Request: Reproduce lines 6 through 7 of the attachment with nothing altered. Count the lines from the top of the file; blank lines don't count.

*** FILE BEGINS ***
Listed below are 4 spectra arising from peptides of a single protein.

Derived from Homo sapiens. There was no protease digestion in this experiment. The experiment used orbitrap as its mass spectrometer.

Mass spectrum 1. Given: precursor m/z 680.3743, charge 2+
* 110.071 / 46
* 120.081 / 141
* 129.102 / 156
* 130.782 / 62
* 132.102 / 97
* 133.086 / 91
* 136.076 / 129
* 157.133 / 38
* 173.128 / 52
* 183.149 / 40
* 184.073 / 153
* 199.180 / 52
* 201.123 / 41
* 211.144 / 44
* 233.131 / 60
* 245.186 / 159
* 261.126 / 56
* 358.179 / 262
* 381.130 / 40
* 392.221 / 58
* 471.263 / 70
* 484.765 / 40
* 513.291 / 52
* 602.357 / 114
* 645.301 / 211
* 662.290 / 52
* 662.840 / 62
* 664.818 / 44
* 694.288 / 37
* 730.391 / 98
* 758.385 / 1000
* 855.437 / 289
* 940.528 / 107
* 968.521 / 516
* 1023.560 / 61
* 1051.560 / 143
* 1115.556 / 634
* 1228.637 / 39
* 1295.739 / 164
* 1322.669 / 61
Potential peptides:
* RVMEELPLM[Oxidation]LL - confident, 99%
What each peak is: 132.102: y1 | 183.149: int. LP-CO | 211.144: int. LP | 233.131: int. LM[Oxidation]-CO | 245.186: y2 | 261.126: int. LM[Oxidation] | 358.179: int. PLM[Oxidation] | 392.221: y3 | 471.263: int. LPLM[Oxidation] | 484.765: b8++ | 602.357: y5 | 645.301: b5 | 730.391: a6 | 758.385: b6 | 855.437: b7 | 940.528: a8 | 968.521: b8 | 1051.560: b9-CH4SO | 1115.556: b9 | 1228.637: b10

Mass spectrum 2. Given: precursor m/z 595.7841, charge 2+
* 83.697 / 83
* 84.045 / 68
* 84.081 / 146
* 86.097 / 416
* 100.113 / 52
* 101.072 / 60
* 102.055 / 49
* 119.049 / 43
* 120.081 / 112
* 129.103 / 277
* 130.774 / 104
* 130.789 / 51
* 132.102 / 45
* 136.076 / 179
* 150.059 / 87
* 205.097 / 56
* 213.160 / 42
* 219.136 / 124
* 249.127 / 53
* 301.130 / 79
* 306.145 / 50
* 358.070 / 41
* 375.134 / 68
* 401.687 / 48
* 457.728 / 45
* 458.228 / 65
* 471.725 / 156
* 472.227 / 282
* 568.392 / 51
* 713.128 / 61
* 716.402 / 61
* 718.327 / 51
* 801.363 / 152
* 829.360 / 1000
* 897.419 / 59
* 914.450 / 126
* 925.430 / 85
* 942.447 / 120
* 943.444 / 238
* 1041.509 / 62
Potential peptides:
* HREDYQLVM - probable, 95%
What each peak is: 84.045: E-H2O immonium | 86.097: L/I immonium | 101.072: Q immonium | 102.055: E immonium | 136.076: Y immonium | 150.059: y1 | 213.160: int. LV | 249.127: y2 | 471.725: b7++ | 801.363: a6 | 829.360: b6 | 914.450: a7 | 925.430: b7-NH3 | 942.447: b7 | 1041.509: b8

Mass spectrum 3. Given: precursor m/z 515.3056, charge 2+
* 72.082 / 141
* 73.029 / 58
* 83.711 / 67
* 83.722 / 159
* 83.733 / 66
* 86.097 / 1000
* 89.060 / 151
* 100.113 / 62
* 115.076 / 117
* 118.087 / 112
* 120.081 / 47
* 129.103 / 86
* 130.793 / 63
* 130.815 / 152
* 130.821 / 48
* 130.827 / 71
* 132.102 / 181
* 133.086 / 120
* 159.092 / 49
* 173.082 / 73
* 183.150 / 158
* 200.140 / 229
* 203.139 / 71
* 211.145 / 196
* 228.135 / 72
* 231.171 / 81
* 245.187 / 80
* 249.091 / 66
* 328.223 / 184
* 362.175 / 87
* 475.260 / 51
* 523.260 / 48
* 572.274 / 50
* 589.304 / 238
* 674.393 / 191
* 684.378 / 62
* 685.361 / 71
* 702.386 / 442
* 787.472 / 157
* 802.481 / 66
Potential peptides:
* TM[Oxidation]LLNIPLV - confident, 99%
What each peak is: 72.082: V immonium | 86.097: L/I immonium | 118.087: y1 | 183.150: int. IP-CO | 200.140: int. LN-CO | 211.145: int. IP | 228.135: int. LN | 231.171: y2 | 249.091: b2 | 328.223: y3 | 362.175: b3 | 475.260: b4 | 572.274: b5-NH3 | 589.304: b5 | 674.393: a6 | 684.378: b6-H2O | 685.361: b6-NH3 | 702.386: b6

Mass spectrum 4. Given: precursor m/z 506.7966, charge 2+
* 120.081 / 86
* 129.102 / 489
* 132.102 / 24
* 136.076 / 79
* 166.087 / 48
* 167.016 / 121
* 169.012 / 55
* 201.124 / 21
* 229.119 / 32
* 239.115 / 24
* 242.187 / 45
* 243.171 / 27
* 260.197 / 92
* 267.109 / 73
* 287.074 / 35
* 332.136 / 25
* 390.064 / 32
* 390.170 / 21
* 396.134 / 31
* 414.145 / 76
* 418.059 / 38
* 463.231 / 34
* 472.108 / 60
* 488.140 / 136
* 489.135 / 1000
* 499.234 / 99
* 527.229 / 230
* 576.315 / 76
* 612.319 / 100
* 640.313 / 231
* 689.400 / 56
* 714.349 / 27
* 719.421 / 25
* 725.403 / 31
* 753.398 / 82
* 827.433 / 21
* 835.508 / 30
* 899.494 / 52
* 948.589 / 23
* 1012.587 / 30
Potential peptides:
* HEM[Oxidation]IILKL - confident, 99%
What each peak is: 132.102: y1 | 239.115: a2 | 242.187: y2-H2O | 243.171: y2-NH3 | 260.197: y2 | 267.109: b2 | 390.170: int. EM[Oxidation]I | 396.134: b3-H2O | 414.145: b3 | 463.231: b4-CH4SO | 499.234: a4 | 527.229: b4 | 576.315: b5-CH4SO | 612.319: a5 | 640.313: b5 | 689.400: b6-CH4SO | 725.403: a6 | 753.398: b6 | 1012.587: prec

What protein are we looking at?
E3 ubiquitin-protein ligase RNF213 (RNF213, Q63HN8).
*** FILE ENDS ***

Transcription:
* 129.102 / 156
* 130.782 / 62